Guns II

Seems like only yesterday I posted my article (read: rant) about gun laws in the US. And here I am, again in a somber tone, reacting to yet another mass shooting. Only this time, my patience with the Christian response has worn thin. Never have I felt such anger towards religion than I did on Wednesday, when the ruthless murder of 17 people generated the typical, increasingly unacceptable response: prayer. “Oh, we’re sorry your kid is dead. But don’t worry. We’re all going to stand in a building for an hour and chit-chat with “God” about it, then have some coffee. That should make you feel better. And it will definitely prevent this from happening to anyone else’s child.”

“We’re going to send prayer chains around the country on Facebook Messenger.” Are you freaking kidding me? Chain letters? The equivalent of a seven-year-old’s financial scheme, or an Amish friendship cake is how we’re responding to a national crisis? I’m insulted. I’m angry. I’m afraid. I’m sick of the word “prayer.”

Donald Trump: “Our entire nation, with one heavy heart, continues to pray for the victims and their families in Parkland, Fl.” When asked whether more gun laws were needed to prevent school shootings, he did not respond. Because, clearly, there’s no problem with our gun laws when someone who has been expelled from school for erratic mental health issues, and who has had the police called on him 30 times for violent and threatening incidences, and who has already tweeted intentions to murder people can go to the corner store and purchase a gun. There is a more thorough investigation conducted when a single mom applies for food stamps, apparently, than when someone goes to buy a gun.

But we’re handling this. We’re praying about it. We’re all going to join hands and chant words to some fabled superhero who probably just didn’t notice this was happening, then go out for Chick-Fil-A. Let’s make a day of it! Let’s all post it as our status. “Praying for the families in Florida.” That should do the trick. Now, back to Candy Crush.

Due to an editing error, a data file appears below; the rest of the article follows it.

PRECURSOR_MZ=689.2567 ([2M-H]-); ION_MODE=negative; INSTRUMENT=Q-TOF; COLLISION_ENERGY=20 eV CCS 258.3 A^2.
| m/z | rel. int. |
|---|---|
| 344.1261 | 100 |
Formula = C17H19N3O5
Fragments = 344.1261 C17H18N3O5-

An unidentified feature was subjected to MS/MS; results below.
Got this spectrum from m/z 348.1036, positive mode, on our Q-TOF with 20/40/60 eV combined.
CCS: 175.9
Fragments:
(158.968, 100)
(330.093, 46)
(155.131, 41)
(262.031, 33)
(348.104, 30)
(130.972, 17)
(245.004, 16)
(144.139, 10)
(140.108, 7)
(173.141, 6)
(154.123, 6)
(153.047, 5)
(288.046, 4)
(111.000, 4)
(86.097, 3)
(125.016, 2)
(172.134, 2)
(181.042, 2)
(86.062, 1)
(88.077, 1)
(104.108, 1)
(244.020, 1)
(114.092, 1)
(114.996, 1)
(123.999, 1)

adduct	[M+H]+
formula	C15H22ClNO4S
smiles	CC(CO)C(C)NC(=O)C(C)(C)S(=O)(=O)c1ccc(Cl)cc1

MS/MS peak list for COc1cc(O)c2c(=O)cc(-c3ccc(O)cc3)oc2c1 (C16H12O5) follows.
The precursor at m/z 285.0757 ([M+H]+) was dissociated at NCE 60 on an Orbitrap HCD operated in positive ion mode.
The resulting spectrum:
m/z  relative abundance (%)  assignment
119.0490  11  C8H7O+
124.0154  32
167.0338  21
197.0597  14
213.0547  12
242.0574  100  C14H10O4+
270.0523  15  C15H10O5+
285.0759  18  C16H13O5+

How about instead, we get our heads of our arses and out of the Middle Ages for a minute and do something that’s going to help, at least remotely or minutely, to prevent another tragedy like this? I said it before, and I’ll say it again. Prayer isn’t working. If you needed proof, let Marjory Stoneman Douglas High School be your proof. Now you can save your 15 minutes a day of doing nothing, and maybe get on the phone with your local government.

Imagine a “chain” of people donating an hour a week to acting on information their teenagers are providing about their own, or a friend’s mental illness. How about mentoring, tutoring, fostering, adopting, volunteering on a suicide prevention line, or serving in any arena where under-reached youth are crying out for help?  How about lobbying for stricter laws, or broader healthcare, or greater awareness? Imagine millions of people donating one dollar each towards school resources and equipment that may prevent another tragedy. How about donating time to raise awareness about depression, anxiety, or violent tendencies, or the resources available to report potential threats? How about everyone taking the time to actually respond when there are warning signs on social media, or concerns posted by classmates? If we have time to send chain letters and pray, we have ten minutes to listen and respond.